FWIW, I do everything to do with the house, and children, sunrise to sun down too, and I work FT too. So do lone parents. I can understand why he would resent that, but if it were me, I would be discussing it with my spouse not being rude to her.

HanSolo Sun 23-Mar-14 21:24:32

Is there anything you could do to be self-employed? That is often flexible. What field are you in, and is the industry strong or struggling atm?

Handywoman Sun 23-Mar-14 21:26:26

You are right he ignores the plus sides like after school care, school hols, looking after sick children etc

And I bet if you went back FT these things would still be your responsibility. I don't think his attitude is about the hours in paid work. It's more about how little he values what you are already providing.

Sneezecakesmum Sun 23-Mar-14 21:28:00

I am utterly amazed!

You feel the 'after school care, children off sick from school and looking after them in the holidays' are onerous duties over and above the ones of taking them to school, cleaning the house and cooking?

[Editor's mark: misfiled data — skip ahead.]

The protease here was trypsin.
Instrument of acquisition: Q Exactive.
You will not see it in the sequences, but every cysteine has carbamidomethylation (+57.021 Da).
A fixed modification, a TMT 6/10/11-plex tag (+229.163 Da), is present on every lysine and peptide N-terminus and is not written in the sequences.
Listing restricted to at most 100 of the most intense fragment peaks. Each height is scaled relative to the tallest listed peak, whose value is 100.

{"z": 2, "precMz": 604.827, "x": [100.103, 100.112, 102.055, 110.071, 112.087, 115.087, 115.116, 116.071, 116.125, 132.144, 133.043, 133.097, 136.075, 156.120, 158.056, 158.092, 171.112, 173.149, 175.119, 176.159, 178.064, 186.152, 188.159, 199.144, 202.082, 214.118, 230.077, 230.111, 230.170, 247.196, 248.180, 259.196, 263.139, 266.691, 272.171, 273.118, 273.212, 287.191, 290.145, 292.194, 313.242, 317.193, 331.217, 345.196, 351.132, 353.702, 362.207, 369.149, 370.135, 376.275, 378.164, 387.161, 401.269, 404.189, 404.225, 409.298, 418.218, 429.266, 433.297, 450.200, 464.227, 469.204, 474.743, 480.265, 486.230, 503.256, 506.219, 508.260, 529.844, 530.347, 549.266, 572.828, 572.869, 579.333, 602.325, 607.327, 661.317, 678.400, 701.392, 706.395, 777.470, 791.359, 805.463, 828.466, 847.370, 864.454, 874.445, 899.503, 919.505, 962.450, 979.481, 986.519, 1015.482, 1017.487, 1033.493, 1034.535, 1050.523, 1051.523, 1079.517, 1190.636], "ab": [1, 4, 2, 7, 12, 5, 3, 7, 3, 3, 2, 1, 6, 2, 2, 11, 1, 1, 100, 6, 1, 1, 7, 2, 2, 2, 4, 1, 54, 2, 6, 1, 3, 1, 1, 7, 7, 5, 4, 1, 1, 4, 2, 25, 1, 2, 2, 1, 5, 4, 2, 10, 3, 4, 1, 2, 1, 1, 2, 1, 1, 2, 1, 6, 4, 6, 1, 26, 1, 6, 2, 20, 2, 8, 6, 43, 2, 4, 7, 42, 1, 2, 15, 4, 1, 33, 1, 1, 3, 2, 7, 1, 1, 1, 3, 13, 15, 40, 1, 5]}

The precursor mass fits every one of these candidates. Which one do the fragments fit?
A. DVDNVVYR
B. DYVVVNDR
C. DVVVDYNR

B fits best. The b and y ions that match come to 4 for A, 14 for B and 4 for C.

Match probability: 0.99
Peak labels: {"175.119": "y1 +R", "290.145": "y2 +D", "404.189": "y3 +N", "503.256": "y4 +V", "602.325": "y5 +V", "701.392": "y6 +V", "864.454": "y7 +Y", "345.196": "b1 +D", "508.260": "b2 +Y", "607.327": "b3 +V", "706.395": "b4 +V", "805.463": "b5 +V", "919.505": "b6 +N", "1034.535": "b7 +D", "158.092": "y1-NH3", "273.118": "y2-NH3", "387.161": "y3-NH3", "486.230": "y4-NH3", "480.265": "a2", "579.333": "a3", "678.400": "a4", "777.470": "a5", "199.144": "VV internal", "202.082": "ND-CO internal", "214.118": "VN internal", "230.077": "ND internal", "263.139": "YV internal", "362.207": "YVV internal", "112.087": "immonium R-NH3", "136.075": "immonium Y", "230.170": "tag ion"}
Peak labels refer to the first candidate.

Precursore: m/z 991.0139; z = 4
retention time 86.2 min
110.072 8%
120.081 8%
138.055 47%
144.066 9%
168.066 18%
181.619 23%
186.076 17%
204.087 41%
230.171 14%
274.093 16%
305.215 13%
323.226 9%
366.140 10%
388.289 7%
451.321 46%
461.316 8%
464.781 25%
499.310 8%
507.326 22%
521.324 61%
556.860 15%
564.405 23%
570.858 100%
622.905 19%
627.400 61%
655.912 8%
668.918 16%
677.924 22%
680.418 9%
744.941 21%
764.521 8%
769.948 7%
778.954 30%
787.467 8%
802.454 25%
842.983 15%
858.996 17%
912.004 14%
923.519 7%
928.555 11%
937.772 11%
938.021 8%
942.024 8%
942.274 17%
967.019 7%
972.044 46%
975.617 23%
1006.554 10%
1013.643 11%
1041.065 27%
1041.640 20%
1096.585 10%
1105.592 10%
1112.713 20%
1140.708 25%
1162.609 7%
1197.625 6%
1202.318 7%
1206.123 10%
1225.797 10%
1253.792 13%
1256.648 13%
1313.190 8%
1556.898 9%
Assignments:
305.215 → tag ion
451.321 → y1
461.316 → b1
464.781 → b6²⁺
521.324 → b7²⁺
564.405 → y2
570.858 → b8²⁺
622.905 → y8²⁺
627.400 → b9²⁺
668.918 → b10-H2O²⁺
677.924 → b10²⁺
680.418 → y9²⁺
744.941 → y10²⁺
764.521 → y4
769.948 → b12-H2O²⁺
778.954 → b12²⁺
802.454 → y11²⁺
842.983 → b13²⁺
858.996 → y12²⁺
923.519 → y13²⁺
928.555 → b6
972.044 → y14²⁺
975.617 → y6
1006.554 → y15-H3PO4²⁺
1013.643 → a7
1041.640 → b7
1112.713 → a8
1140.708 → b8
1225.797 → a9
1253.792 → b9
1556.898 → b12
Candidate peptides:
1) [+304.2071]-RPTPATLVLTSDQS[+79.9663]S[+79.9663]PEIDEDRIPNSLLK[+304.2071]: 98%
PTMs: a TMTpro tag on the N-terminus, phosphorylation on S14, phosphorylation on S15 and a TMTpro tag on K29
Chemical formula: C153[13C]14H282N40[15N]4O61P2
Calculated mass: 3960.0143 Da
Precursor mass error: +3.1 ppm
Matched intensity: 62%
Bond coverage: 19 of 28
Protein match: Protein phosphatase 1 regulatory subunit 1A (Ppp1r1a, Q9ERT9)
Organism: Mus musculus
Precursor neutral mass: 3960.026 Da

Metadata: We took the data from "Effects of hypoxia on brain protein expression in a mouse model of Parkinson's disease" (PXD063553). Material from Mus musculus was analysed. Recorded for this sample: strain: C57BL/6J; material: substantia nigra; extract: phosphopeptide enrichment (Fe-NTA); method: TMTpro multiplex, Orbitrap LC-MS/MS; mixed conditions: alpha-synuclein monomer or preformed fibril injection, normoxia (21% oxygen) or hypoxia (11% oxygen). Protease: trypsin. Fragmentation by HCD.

It would take any normal capable woman 2 hours to clean, do some washing and prepare food each day. Which leaves a whole lot of time to paint your toenails and drink coffee!

Sorry but moaning because you have to look after your own children as and when unusual circumstances occur like school holidays hmm

Handywoman Sun 23-Mar-14 21:29:57

You are missing the point. The fact that the OP's DH never has to do these appears to pass him by. Hence he is resentful.

thedrunkenduck Sun 23-Mar-14 21:31:09

How about stop doing his laundry and cooking his meals.

He will soon learn I'm sure.